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C*LTURE: Gordon Parks - Segregation Story

Gordon Parks, an extrodanary, emotive and pioneering photographer. A active humanitarian fighting endlessly for social justice both behind and in-front of the lens. With an exceptional body of work focusing on poverty, race relations and civil rights, Gordon Parks documents American life and culture from the early 1940s into the 2000s. A powerful force, he was also a distinguished composer, filmmaker and author.



Woman and Man standing next to a tree with pink flowers.

“The Restraints: Open and Hidden” September 1956, Life published a photo-essay by Gordon Parks which documented the everyday activities and rituals of one extended African American family living in the rural South under Jim Crow segregation.



Two young girls play with teacups in the water.


Three boys by a barbed wire fence, one holding a gun.

Untitled, Alabama, 1956


Two boys play near the river.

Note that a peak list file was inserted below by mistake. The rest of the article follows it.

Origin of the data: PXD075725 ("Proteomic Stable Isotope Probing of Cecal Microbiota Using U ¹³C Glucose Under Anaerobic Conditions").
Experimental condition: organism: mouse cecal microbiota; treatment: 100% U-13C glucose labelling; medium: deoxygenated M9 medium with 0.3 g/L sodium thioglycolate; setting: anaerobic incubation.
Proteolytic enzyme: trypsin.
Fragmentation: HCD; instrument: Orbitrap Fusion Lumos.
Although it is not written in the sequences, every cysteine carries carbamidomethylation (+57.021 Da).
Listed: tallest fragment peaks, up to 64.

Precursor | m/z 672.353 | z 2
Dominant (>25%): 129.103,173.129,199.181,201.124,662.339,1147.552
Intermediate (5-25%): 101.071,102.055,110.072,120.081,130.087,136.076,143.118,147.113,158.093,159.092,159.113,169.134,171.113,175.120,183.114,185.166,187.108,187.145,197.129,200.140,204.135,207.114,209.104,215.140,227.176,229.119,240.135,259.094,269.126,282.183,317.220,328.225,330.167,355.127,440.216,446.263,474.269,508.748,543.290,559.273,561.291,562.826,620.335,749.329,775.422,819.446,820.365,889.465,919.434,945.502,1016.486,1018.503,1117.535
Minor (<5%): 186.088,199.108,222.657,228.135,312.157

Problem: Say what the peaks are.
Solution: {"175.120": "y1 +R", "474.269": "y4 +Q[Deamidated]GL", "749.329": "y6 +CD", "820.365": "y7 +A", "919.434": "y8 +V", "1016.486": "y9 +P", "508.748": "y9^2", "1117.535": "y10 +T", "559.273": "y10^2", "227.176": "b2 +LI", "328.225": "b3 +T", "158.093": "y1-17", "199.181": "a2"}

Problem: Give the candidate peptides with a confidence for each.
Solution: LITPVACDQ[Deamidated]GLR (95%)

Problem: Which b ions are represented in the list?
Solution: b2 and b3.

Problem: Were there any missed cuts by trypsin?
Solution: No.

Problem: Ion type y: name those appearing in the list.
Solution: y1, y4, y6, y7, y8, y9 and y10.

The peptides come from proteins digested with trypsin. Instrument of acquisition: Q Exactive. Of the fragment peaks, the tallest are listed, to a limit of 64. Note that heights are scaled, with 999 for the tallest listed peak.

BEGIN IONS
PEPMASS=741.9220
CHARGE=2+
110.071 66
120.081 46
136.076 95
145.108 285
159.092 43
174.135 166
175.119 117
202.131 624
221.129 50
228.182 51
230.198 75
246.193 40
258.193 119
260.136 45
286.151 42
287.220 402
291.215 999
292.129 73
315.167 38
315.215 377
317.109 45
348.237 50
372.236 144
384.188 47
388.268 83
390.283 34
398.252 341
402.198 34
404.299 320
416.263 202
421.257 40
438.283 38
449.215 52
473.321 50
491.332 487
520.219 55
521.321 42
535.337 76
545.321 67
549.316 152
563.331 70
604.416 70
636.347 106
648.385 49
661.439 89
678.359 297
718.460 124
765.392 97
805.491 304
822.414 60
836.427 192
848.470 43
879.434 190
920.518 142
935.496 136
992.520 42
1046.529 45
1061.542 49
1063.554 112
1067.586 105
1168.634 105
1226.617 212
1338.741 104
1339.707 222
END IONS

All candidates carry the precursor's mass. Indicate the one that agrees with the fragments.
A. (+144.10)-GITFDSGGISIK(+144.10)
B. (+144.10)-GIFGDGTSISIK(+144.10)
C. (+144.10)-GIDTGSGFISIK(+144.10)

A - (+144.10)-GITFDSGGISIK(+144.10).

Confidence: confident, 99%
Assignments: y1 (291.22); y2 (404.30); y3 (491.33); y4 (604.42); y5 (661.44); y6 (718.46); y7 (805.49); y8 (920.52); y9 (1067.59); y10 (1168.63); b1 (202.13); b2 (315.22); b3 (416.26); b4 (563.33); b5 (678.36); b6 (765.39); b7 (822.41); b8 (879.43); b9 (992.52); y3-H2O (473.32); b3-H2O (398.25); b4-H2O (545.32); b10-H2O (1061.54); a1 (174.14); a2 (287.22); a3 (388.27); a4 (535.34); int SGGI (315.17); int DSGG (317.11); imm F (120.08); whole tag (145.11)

'In the wake of the 1955 bus boycott in Montgomery, Life asked Parks to go to Alabama and document the racial tensions entrenched there. He would compare his findings with his own troubled childhood in Fort Scott, Kansas, and with the relatively progressive and integrated life he had enjoyed in Europe.' *


A elderly couple on a porch.


A young boy between long tall reeds.


A family on a porch.

Willie Causey and Family, Shady Grove, Alabama, 1956



'The images Gordon Parks captured in 1956 helped the world know the status quo of separate and unequal, and recorded for history an era that we should always remember, a time we never want to return to, even though, to paraphrase the boxer Joe Louis, we did the best we could with what we had. Our young people need to know the history chronicled by Gordon Parks, a man I am honored to call my friend, so that as they look around themselves, they can recognize the progress we’ve made, but also the need to fulfill the promise of Brown, ensuring that all God’s children, regardless of race, creed, or color, are able to live a life of equality, freedom, and dignity.' Charlayne Hunter-Gault - Excerpt from “Doing the Best We Could With What We Had,” Gordon Parks: Segregation Story *



A family at a segregated drinking fountain.

At Segregated Drinking Fountain, Mobile, Alabama, 1956


A family at a segregated cafe.

Untitled, Shady Grove, Alabama, 1956


Six young children looking beyond a fence to a fun fair.

Outside Looking In, Mobile, Alabama, 1956



*Taken from The Gordon Parks Foundation - gordonparksfoundation.org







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